Banking on a Low-Carbon Future

March 09, 2017


Banks are uniquely positioned to act as catalyst for system-wide change, through shifting capital from high to low carbon investments. ShareAction’s Sonia Hierzig outlines the key areas for investor engagement with banks on the severe risks posed by climate change.

The systemic risks associated with climate change will have severe economic implications. Recent economic modelling suggests that under a 4°C scenario, investors might face a value at risk equivalent to a permanent reduction of between 5% and 20% in portfolio value in just under a decade. ShareAction’s new report, ‘Banking on a Low-Carbon Future’, highlights why the banking sector is key for climate-related investor engagement and provides guidelines on the main issues investors might want to focus on to ensure that banks support the low-carbon transition.

While investors can protect their portfolios from risks associated with low-carbon scenarios by tilting away from sectors unlikely to be successful in adapting for a low-carbon world, they will still be exposed to the portfolio-wide physical risks associated with high-carbon scenarios. The only way in which these potential losses can be avoided is through an economy-wide decarbonisation. Due to the central role banks play in the global economy, they are uniquely positioned to help facilitate this transition to a more sustainable economy by shifting capital away from high-carbon processes and into low-carbon, sustainable activities.

In the report, there are four key areas investors are encouraged to discuss with investee banks:

  1. Climate risk assessments and management: Investors can encourage banks to measure climate risks using various existing frameworks, including the recommendations of the FSB Task Force on Climate-related Financial Disclosures. The risks identified can then be managed, for instance by ceasing to finance high-carbon activities inconsistent with a <2°C world or engaging with high-carbon clients on how they can transition.
  2. Low-carbon products and services: It is estimated that US$359 trillion will be needed by 2050 to avoid catastrophic climate change. Banks can be prompted to harness this business opportunity and help satisfy this need for funding by systematically offering low-carbon products and services across all their business lines.
  3. Policy engagement and collaboration with other actors: Investors can suggest that banks use their lobbying power to engage with policymakers and promote policies facilitating the low-carbon transition. Collaboration with other actors, including other companies, academics, think tanks and NGOs can also be supported.
  4. Implementation and monitoring: Investors can encourage banks to develop company-wide and forward-looking climate strategies, aligned with the <2°C target of the Paris Agreement. To ensure this is implemented, investors can request related disclosures and ask whether there is board-level oversight and whether the bank offers employee incentives and training.

An obstacle for achieving this is that climate change is often understood as a long-term risk, and many assets only remain on banks’ balance sheets for a short period of time. Despite this, there is a strong case for incorporating climate risk assessments into short-term activities:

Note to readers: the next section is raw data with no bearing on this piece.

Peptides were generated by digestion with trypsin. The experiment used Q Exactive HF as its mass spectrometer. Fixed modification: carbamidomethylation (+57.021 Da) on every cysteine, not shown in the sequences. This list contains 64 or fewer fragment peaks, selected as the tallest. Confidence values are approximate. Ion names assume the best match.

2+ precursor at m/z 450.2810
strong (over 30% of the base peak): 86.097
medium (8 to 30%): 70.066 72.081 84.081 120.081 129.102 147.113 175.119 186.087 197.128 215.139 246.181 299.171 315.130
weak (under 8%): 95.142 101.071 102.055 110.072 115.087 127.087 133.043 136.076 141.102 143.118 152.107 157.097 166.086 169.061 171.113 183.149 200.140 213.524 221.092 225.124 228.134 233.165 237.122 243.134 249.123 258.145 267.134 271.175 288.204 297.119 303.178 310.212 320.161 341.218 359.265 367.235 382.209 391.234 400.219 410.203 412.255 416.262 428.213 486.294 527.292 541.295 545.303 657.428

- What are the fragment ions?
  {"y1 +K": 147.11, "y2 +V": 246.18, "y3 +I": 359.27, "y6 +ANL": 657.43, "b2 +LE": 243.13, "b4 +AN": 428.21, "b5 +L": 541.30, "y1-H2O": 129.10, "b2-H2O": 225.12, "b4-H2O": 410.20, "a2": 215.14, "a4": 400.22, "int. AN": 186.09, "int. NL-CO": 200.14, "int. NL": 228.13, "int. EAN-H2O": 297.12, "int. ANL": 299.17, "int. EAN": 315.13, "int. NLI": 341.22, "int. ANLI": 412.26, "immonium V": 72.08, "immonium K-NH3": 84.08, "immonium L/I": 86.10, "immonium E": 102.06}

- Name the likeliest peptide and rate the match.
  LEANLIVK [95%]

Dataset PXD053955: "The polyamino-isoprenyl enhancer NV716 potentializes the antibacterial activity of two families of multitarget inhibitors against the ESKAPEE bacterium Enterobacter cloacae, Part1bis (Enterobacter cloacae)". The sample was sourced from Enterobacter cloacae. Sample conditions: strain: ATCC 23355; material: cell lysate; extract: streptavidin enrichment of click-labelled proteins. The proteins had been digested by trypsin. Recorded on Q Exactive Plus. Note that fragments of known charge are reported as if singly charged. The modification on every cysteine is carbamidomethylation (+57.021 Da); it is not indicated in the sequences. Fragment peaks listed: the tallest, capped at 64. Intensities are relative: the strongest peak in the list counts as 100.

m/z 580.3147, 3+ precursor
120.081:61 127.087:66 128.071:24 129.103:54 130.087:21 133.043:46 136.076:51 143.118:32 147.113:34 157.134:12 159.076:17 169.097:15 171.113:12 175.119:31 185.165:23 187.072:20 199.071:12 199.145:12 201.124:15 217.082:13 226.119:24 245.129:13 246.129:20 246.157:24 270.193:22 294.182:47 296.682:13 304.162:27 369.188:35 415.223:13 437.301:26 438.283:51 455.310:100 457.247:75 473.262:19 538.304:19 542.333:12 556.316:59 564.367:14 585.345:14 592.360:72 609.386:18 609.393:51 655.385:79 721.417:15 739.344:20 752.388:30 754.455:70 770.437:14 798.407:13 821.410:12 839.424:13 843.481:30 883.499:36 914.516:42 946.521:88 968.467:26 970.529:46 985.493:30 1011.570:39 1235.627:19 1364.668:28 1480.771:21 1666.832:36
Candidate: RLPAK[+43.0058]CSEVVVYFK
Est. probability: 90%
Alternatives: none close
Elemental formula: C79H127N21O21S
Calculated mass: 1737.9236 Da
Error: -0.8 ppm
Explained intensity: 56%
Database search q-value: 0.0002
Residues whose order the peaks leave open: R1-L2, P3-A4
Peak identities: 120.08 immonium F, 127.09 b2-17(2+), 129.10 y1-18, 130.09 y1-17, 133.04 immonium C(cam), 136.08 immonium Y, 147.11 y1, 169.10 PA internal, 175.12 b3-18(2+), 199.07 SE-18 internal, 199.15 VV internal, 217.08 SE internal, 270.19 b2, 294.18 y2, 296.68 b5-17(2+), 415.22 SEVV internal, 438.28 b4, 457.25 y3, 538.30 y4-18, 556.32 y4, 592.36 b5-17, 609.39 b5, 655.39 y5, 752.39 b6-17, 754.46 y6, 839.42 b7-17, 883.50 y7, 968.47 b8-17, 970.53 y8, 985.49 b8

• Short-term loans to high-carbon projects and companies that do not have low-carbon transition plans in place will contribute to increased temperature rises and the risk of carbon lock-in. Once upfront investments have been made in hydrocarbon projects and related infrastructure, there is a considerable incentive to continue operating them for their entire lifespan, which can be over 40 years. This will intensify the effects of climate change on the economy as a whole.
  • In many regions the physical impacts of climate change are already being felt. According to the V20 group of developing countries, losses linked to the effects of climate change were estimated at nearly US$50 billion a year since 2010. The physical impacts of climate change have economic implications outside of the regions directly affected, given the globalised nature of trade, communications and supply chains.
  • Low-carbon advances are taking place at a much faster pace than many had previously predicted. Countries like China and India are rapidly picking up the pace on climate action, and low-carbon technologies are penetrating markets much more quickly than many traditional industries are planning for. Transitional risks can play out very quickly – for example the market share of the Big Four utility companies in Germany fell by around 50% in three years due to energy transition legislation.

Many investors recognise the relevance of climate risks in the short-term and are already taking action. For example, Boston Common Asset Management runs a coalition of investors with more than US$500 billion of assets under management engaging with banks on climate change. Another example is the call recently issued by more than 120 investors for banks funding the controversial Dakota Access Pipeline to get it rerouted.These are positive developments that should be very much welcomed. In future, these initiatives need to be expanded and deepened for investors to ensure that the banks they are invested in stop enabling high-carbon activities inconsistent with <2°C scenarios and instead facilitate the low-carbon transition.

ShareAction’s new report, ‘Banking on a Low-Carbon Future’ can be accessed here. Sonia Hierzig is a Research Officer at ShareAction and co-authored the report with Juliet Philips, Campaigns Manager at ShareAction.